The companion patient guide, “Stopping Tobacco Use after a Cancer Diagnosis,” can be used in concert with in-person discussions about tobacco cessation. The guide emphasizes that it is never too late to benefit from tobacco cessation, even after a diagnosis of cancer; debunks myths about quitting; explains information about the patient’s tobacco use history that should be shared with a physician; and outlines cessation strategies and resources. The patient can fill out a personal “plan to quit tobacco use” to assist with motivation and break down next steps for tobacco cessation.

Patients can find this guide and other information about cancer riskand prevention on Cancer.Net.

ASCO’s physician and patient tobacco cessation guides are available online at no cost as printable PDFs; a bundle of professionally printed copies (10 provider booklets plus 115 patient booklets) can be purchased for a nominal fee.

“The guides are excellent and very thorough. As a lung cancer specialist, I think it’s very helpful to have these documents to use in my daily practice,” Dr. Szabo said.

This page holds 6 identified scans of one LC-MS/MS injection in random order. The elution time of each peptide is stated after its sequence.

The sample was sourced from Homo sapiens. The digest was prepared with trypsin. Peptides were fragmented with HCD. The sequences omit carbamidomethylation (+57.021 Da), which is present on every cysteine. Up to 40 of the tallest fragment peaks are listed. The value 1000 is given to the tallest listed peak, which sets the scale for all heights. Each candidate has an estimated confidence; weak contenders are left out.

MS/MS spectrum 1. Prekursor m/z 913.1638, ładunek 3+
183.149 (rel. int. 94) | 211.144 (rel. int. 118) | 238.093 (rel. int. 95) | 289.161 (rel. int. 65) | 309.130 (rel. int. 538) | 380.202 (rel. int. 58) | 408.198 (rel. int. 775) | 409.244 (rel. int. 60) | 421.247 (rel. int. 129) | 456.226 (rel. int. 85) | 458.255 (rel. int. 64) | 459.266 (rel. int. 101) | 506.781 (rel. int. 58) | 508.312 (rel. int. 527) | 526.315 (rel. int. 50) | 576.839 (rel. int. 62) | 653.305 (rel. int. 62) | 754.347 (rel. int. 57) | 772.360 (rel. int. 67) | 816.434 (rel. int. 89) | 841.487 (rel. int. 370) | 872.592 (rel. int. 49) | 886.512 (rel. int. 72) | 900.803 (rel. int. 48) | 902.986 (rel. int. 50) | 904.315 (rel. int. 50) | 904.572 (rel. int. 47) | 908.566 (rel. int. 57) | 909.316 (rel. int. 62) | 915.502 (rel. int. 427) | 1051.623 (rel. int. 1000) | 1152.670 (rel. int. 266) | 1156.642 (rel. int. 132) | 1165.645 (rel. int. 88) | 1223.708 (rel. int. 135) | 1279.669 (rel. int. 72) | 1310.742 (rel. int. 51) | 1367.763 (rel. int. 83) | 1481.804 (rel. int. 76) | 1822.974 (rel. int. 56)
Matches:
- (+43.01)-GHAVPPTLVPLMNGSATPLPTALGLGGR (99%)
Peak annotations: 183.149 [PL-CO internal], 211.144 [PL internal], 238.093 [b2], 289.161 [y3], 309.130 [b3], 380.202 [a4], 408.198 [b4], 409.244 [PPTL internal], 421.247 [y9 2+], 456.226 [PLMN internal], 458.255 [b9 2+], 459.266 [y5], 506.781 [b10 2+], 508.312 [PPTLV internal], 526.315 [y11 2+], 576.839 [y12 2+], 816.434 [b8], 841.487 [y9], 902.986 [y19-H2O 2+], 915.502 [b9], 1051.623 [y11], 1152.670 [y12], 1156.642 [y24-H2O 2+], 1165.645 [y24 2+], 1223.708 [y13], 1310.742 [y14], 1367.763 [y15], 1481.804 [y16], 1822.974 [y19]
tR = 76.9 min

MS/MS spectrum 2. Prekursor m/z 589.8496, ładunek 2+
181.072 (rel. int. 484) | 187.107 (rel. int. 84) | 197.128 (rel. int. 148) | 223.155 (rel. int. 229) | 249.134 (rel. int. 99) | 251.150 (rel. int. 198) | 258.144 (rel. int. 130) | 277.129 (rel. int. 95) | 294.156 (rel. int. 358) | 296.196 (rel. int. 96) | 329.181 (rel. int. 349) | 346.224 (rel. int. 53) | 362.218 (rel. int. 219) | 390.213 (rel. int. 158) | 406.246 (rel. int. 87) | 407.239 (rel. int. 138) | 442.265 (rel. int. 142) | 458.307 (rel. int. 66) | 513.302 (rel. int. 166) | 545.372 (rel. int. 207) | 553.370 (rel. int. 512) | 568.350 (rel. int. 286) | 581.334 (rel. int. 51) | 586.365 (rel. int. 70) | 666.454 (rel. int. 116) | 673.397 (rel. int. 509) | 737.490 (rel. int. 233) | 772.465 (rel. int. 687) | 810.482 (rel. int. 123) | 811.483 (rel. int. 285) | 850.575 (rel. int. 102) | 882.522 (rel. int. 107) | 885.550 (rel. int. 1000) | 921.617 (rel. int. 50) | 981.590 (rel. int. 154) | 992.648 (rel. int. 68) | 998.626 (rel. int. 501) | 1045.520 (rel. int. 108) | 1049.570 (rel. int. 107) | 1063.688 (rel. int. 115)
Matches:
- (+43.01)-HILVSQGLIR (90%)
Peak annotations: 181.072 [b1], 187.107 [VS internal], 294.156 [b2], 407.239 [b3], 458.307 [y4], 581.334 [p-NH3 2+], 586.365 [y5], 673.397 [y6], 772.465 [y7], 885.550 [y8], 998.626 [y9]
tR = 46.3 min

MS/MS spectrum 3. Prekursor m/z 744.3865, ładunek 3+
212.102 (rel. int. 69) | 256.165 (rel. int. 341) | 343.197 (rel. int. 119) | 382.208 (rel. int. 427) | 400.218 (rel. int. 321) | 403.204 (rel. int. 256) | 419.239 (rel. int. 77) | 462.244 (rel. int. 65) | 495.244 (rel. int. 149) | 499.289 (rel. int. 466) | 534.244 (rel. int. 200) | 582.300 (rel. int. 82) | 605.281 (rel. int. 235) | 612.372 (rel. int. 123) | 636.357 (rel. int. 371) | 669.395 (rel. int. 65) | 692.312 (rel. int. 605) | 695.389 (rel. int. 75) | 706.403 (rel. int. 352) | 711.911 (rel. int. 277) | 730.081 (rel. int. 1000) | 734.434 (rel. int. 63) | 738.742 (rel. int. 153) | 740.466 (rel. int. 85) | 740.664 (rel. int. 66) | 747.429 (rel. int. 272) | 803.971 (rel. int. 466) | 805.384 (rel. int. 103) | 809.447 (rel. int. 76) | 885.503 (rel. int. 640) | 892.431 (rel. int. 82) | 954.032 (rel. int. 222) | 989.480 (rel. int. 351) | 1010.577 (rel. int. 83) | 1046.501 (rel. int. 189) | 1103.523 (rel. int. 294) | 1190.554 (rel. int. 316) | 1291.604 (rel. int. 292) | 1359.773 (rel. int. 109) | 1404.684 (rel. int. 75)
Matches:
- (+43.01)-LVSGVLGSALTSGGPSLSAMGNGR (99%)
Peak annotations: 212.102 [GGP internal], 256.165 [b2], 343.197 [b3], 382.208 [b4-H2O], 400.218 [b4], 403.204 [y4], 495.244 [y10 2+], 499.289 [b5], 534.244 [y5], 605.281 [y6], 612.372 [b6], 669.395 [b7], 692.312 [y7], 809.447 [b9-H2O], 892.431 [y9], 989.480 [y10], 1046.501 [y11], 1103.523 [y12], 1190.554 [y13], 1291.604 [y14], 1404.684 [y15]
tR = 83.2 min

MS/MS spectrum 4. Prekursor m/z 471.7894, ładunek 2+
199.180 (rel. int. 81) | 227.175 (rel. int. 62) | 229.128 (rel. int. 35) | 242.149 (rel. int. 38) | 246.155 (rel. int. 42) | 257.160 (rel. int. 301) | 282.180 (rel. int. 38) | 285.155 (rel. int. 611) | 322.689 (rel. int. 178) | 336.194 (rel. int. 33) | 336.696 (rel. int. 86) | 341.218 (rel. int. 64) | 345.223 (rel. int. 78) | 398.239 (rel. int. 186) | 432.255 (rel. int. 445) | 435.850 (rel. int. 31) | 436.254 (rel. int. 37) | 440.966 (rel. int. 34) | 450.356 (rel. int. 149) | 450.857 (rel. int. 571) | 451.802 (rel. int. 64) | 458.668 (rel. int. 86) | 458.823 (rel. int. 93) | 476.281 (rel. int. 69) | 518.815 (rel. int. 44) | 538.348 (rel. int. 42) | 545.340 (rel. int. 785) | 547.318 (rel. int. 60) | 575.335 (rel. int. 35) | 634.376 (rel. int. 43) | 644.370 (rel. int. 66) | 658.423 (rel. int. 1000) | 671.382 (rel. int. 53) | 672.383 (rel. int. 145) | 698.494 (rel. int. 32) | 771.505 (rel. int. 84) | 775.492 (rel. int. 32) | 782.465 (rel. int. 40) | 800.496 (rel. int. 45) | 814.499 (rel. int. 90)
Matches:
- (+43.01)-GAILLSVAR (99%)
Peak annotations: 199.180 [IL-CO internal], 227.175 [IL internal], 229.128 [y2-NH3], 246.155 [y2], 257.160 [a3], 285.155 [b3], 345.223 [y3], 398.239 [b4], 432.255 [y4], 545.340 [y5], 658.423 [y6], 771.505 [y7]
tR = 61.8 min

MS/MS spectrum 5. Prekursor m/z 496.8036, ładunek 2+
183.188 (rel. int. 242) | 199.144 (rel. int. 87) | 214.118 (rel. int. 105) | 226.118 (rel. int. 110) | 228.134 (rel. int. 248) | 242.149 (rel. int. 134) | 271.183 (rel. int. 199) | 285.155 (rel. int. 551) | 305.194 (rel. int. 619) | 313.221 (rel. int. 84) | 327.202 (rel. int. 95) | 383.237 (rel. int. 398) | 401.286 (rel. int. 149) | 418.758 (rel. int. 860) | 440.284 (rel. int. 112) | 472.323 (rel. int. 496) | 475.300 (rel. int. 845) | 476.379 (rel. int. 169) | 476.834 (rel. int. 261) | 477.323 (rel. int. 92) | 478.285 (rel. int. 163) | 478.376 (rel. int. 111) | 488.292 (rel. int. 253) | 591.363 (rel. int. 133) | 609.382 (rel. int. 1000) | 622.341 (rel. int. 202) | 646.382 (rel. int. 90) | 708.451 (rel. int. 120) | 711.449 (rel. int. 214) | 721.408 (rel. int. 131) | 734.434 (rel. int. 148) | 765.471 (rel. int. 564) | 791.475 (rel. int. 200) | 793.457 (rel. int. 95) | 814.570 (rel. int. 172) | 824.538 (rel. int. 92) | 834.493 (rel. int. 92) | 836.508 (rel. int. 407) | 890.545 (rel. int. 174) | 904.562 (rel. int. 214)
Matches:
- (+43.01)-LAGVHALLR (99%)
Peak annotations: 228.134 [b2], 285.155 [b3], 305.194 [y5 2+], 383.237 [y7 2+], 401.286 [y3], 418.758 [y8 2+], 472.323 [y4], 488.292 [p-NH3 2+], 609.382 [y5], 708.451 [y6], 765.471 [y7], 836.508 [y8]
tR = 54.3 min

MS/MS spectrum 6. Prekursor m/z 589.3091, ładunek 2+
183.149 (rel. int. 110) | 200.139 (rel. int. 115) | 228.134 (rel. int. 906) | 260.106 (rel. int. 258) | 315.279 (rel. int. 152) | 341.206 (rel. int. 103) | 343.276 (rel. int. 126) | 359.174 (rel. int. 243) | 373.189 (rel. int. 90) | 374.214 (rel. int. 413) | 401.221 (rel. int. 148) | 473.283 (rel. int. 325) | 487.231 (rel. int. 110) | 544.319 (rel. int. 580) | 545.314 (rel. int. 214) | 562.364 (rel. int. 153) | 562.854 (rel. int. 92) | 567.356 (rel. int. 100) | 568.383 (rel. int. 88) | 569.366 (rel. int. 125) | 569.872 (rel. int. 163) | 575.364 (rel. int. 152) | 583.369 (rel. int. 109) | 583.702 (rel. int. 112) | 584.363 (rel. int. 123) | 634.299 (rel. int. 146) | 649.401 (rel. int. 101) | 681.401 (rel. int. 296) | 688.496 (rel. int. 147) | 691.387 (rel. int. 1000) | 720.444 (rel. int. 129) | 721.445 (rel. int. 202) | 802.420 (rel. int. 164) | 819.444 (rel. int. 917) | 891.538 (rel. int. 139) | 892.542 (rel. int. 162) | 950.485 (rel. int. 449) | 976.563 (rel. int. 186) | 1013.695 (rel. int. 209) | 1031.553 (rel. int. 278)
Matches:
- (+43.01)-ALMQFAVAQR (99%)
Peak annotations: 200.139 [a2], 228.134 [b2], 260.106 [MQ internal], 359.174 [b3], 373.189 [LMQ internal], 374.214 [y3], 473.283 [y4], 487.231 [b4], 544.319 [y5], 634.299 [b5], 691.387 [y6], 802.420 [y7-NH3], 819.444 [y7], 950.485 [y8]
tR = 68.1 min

Energy balance and weight loss
Two major focuses of the Cancer Prevention Committee in the coming year are energy balance and the imperfectly understood correlation between obesity and cancer (the subject of one of NCI’s Provocative Questions in 2012). As more research on these relationships emerges, the committee plans to work jointly with ASCO’s Cancer Survivorship Committee to develop guidance and recommendations on weight and physical activity in the areas of cancer risk, treatment outcomes, and risk of cancer recurrence. The increasing awareness of this issue in the oncology community coincides with public health concerns in the United States, such as the
*Food and fitness deserts are areas, typically in urban settings, in which residents do not have convenient access to A) grocery
stores with fresh, affordable foods needed for a healthy diet or B) facilities, classes, or opportunities for physical activity.

long-term health complications stemming from childhood obesity, questions of access related to food and fitness “deserts,”* and improving understanding of socioeconomic factors that contribute to obesity.

“Obesity and diabetes have become major public issues, and they are intimately linked with preventable causes of cancer. We’re moving aggressively in this area to educate and provide information and recommendations for practicing oncologists and patients,” Dr. Szabo said.